I admit it isn't a perfect match. Obama isn't quite as innocent and guileless as the fictional Quayle was. He thinks he can put one over on people, though it often fails. But in terms of flubs and naivete, or at least the appearance of both, he really does quite a good job of mimicking the image of Quayle the press created in the 80's.

Originally posted in Random Notes on 2008/09/05.



Best of the Web Imitates Me VI


NOTE: These essays are all reproduced from my defunct blog "Random Notes". All are cited in "The Return of Malaise", mentioning my many analogies between Obama and various individuals, all made during his first presidential race (mostly during the primaries). I confess I underestimated his chances, and anticipated too much press scrutiny (easy to do as he received absolutely none), but looking back, my criticisms still seem quite valid after one and one half terms as president. I may have called the race wrong, but my descriptions still ring true to me.

Once again, your humble author has scooped the Wall Street Journal.

Three days ago, I suggested that Obama was best described as either Jayson Blair or Dan Quayle. And today, the Best of the Web opinion page of the Wall Street Journal writes:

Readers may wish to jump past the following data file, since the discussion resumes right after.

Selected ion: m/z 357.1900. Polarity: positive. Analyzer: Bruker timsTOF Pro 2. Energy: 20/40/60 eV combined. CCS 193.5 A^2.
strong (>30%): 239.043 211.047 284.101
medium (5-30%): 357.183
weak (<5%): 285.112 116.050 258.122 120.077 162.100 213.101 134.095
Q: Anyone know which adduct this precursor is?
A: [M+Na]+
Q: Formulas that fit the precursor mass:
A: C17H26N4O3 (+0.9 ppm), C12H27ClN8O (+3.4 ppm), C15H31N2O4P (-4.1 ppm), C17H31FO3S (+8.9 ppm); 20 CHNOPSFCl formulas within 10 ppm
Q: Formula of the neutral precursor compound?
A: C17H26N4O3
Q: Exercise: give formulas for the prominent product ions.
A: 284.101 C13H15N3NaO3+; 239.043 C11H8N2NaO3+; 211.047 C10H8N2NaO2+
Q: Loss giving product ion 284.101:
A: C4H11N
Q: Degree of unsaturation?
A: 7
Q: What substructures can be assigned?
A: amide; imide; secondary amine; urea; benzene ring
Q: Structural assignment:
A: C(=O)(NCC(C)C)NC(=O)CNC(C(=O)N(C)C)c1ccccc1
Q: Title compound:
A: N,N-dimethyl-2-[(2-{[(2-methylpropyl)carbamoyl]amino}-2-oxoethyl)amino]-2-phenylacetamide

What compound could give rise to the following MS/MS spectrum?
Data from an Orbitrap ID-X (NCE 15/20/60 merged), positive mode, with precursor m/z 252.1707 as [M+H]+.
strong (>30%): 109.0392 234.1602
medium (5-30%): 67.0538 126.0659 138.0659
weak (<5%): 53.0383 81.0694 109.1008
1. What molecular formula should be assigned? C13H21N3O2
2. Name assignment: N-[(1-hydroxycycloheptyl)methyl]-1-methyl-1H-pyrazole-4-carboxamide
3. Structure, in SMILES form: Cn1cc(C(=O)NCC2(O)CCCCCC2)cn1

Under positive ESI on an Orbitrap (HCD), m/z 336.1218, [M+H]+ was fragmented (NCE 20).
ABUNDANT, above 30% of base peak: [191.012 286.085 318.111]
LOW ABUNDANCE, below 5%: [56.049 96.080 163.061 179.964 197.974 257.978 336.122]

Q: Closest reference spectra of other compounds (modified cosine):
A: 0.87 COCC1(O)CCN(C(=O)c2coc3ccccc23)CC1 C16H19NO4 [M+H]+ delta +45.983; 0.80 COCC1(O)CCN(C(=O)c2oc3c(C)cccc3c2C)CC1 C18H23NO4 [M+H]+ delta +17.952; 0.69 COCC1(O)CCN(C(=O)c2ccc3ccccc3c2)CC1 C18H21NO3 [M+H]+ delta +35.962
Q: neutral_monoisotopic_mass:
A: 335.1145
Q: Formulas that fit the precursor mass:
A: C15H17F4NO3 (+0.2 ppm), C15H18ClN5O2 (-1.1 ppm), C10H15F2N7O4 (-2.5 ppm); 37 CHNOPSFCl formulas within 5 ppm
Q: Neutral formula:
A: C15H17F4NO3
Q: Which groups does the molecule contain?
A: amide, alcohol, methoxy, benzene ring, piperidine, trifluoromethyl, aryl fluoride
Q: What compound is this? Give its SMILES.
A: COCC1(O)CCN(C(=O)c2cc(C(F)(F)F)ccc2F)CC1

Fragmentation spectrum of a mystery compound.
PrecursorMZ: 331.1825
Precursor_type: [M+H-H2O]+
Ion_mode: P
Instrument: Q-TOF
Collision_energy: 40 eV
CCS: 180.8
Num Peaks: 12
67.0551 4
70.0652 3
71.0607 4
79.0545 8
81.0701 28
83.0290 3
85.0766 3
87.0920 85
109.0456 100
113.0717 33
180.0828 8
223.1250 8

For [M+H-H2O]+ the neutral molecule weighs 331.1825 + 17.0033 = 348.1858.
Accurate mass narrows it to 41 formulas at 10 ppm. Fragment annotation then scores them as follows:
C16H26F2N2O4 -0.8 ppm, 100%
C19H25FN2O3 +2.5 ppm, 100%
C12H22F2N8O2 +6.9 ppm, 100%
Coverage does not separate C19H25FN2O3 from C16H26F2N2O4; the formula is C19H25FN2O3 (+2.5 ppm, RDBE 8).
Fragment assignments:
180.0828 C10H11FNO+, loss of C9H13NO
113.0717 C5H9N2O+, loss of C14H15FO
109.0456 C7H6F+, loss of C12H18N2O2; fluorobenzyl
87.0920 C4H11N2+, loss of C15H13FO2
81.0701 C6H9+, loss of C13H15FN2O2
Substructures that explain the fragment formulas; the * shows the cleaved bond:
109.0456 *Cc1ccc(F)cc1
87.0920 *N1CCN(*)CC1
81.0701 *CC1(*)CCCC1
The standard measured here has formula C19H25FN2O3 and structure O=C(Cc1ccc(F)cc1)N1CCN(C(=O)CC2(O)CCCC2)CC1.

So Obama concedes that the McCain campaign has not done what he accused it of doing--and in the course of doing so, he manages to refer to "my Muslim faith"!
We hasten to stipulate that Obama is not a Muslim (not that there's anything wrong with that). But he does seem to have a penchant for verbal miscues. After John McCain chose Sarah Palin as his running mate, some Democratic operative described her as "Dan Quayle in a dress." Obama is looking increasingly like Dan Quayle in a headscarf.
Now, should they also describe Obama as  CarterClintonHoward Dean,McGovernCaptain Kirk and a Segway scooter, I will know someone on their staff is reading my site.


Originally posted in Random Notes on 2008/09/08.



Best of the Web Imitates Me (Almost) VIII


NOTE: These essays are all reproduced from my defunct blog "Random Notes". All are cited in "The Return of Malaise", mentioning my many analogies between Obama and various individuals, all made during his first presidential race (mostly during the primaries). I confess I underestimated his chances, and anticipated too much press scrutiny (easy to do as he received absolutely none), but looking back, my criticisms still seem quite valid after one and one half terms as president. I may have called the race wrong, but my descriptions still ring true to me.

Read my last "Best of the Web Imitates Me" post. Note the part at the end where I list all the comparisons I made for Obama. Well, they didn't compare Obama to Captain Kirk, but they use the same analogy I did, Captain Kirk talking a computer to death.